An Amtrak train inadvertently diverted to a side track traveled for 659 feet before colliding head-on Sunday with a freight train at 50 mph in South Carolina, federal officials said Monday.
The crash pushed the unmanned freight train back about 15 feet, National Transportation Safety Board Chairman Robert Sumwalt told reporters.
Two Amtrak employees were killed and more than 100 people injured when the Amtrak train collided with the stationary CSX freight train around 2:35 a.m.
The passenger train’s engineer sounded the horn and seconds later slammed on the emergency brake before the crash, said Sumwalt, who revealed details of the first day of the investigation, including preliminary information from the Amtrak train’s event data recorder, which was recovered intact.
Seven seconds before the recording ended, the train’s horn was activated for three seconds, Sumwalt said. The train’s speed then was 56 mph, 3 mph below the limit, he said.
Investigators are still trying to determine whether the horn was activated before or after the train was switched to the side track, Sumwalt said.
“I will say, that an engineer, part of his duties, is as they’re going down the track, is to look at the switch points, to see which way this is lined,” Sumwalt said. “And If an engineer saw that switch is lined for something other than it should be, they should notice that.”
The brake pipe pressure began decreasing, indicating the brakes were being applied, five seconds before the end of the recording, Sumwalt said. At that point, the speed was reduced to 54 mph when the throttle was moved from full to idle. Two seconds later, the emergency brake was applied, Sumwalt said.
“When the recording ended, the train speed was 50 mph and it resulted in a head-to-head collision between the two trains,” Sumwalt said.
Sumwalt said the recording of the video at the front of the Amtrak passenger train, which was recovered on Sunday, ended seconds before the collision. So, engineers are trying to forensically recover information other ways, he said.
Investigators have also interviewed CSX employees, including the CSX conductor, engineer and dispatcher, Sumwalt said.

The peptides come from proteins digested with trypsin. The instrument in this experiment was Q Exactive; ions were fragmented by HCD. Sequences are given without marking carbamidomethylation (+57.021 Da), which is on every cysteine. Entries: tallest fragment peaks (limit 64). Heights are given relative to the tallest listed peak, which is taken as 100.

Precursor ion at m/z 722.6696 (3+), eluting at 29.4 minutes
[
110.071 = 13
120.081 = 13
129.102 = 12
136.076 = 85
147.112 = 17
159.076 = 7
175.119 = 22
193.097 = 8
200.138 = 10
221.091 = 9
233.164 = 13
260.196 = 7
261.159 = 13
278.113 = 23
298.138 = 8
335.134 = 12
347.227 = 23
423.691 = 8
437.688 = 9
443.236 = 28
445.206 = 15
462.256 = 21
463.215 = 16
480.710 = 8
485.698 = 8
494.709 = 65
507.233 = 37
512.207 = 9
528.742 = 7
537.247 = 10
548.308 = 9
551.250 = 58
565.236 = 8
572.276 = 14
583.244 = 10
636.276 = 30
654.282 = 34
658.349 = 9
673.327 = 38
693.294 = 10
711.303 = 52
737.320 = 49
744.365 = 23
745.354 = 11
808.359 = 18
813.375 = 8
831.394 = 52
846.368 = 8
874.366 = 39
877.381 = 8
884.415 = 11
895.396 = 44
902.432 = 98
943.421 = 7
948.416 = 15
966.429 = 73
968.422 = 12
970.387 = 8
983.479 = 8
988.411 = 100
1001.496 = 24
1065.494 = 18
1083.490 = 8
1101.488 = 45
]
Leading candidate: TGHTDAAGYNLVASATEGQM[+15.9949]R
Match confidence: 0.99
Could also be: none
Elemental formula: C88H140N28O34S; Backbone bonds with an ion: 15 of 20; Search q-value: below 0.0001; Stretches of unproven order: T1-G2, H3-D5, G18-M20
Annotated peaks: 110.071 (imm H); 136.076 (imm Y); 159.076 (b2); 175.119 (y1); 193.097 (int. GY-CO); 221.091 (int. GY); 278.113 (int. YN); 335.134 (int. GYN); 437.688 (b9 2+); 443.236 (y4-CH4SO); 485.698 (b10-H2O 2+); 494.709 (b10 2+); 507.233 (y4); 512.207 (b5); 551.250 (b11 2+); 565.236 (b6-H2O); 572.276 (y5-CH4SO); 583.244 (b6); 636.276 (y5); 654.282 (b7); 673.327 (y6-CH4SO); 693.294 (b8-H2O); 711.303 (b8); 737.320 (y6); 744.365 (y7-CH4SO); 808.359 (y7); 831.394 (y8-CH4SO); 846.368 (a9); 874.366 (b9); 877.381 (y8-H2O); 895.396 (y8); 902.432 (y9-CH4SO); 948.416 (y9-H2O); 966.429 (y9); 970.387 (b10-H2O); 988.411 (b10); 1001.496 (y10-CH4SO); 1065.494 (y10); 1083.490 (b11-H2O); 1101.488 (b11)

NTSB: Signal system was down in preparation for Positive Train Control
The Miami-bound Amtrak 91 train was traveling south early Sunday and should have continued straight down the tracks but the rail switch had been manually set to divert the train onto the track where the CSX train was parked, Sumwalt said Sunday.
A padlock held the switch into its alignment, which is the standard procedure when switches are manually operated, Sumwalt said Sunday.
Investigators are looking into why the switch was aligned that way, among other things, according to Sumwalt.
He said investigators tested the switch and found “no exceptions” to its operation, he said.
The signal system along the section of the track was down and tracks were being manually controlled by CSX, according to Richard Anderson, Amtrak CEO and president. He said the CSX dispatch center directed the Amtrak train to the track where the derailment happened.
The CSX dispatch center was manually directing the Amtrak train via telephone communications, Anderson said.
Hours after the crash, Sumwalt said the collision could have been avoided if positive train control – a system that combines GPS, wireless radio and computers to monitor trains and stop them from colliding, derailing or speeding – had been in place.
“It’s our understanding that they were performing upgrades to the signal system to get it ready for positive train control,” Sumwalt said Monday.
Railroad safety experts have pushed for PTC, and Congress passed a law mandating it in 2008. Railroad companies have until the end of 2018 – with some railroads granted an extension until the end of 2020 – to implement PTC.
The two Amtrak employees killed in the crash were identified as train engineer Michael Kempf, 54, of Savannah, Georgia, and conductor Michael Cella, 36 of Orange Park, Florida, according to Lexington County Coroner Margaret Fisher said.
Investigators are expected to be at scene through the weekend, Sumwalt said.
The NTSB investigation should take 12 to 18 months, Sumwalt said.
Sunday’s accident was one of several fatal accidents involving Amtrak trains in recent weeks. The circumstances of each accident vary.
CNN’s Ralph Ellis, Nicole Chavez, Dakin Andone and Pierre Meilhan contributed to this report.